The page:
There is something to be said about how anime can hold our attention for years on end. Bleach managed to hold my attention for over 7 years. Only Star Trek managed to come close. I watched Bleach on Adult Swim and looked forward to each Saturday night. It was my night to relax and forget about being an adult.
Don’t get me wrong, Bleach has some problems. Fillers and the fact that Kubo fails to kill any of the large cast hurt the series. But, Bleach gets enough right that I kept coming back to watch. Like most anime, it had pacing problems. Cutting into a fight with comedy or backstory is a terrible habit Bleach inherited from the rest of shonen. Bleach had painful moments, but it moments of badassery that made the slog through filler and comedy worth it.
One of my favorite aspects of Bleach is the relationship between Ichigo and Rukia. The understated aspects of their relationship is actually well done. Rukia understood Ichigo as no other character does. She always has his back and Kubo suggests they share more than friendship bonds. Orihime has an overt romantic interest in Ichigo, but Ichigo treats her similar to his sisters. Rukia and Ichigo’s relationship is a matter of fact for the characters. Even Orihime admits this is many scenes. The final episode of this run cements the exclusive bonds Rukia and Ichigo share.
Some Spoilers Ahead
Despite enjoying the past 7 years of Bleach, I wish the story ended back during the Rukia capture arc. The arc was complete outside of the confrontation of Aizen. While the later arcs have some excellent moments, they lack the feel of the first arc. Perhaps having Ichigo and gang pursue Aizen immediately would have worked better. I will admit that I was disappointed in the Aizen conflict. Some or even most of the Soul Society captains should have died. This would have increased the tension of the conflict. As it stands, there is little tension or risk. We all know Kubo would not kill any of the Soul Society. This hesitation hurts Ichigo’s conflict. If Aizen killed the Head Captain by overpowering him, Ichigo would look that much more powerful when he bests Aizen. It also introduces interesting internal problems with the Soul Society. How could it exist with at least half its captains dead?
Despite this lack of tension building, I enjoyed Bleach. It ending on Adult Swim/Toonami is an end of an era akin to when the station lost rights to Inuyasha. I look forward to DragonBall Kai taking Bleach’s slot. However, there is a wistfulness, bittersweet, whenever a long watched anime series ends. Granted. Bleach will return when the final arc is finished. But, there is still a feeling of finality. Everything must end.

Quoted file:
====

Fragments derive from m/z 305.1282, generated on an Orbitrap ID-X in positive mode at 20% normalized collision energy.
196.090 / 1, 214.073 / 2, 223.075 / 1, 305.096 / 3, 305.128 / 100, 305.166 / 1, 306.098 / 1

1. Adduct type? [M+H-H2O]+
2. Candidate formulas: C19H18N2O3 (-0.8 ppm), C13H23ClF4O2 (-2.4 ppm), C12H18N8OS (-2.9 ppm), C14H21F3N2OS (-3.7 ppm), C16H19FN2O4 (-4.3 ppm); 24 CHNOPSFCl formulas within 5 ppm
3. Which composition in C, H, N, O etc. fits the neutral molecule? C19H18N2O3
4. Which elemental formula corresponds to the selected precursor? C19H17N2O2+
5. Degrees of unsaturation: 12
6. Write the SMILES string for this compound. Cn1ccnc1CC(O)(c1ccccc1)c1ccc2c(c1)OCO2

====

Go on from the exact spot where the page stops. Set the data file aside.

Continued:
Fictional characters have as much of an impact on us as real people. We cry with them and savor their victories. Some people grow up with them. Goku is a friend and role model for many people. While I entered anime too late (in my 20s) to have anime characters be role models, I appreciate the impact they can have. For many teens, Ichigo is the new Goku. His struggles has shaped their teen years. Consider how long 7 years or so can be. A 13 year old will watch Bleach through the entirety of his teen years. She will literally grow up with Ichigo and Rukia. The character’s struggles and triumphs will sometimes mirror the teen’s. This is why people look fondly on Goku. This is why people will also look fondly on Ichigo and Rukia. These characters are a part of growing up. Both DBZ and Bleach provide moral lessons that the viewer will internalize over the years of watching. There are worse role models than Goku and Ichigo.
Anime characters are easier to identify with than American superheroes. Goku, Rukia, and Ichigo fail. They have to work up to their powers. Superman is too powerful to identify with. Anime is good about providing role models that grow into their roles just as we have to go into adulthood.
Despite its problems, I will remember Bleach fondly and look forward to the finale when the manga is finished. Ichigo, Rukia, and friends have left an impact on the hearts and minds of teens all over the world. The moral lessons of friendship, loyalty, and compassion are timeliness.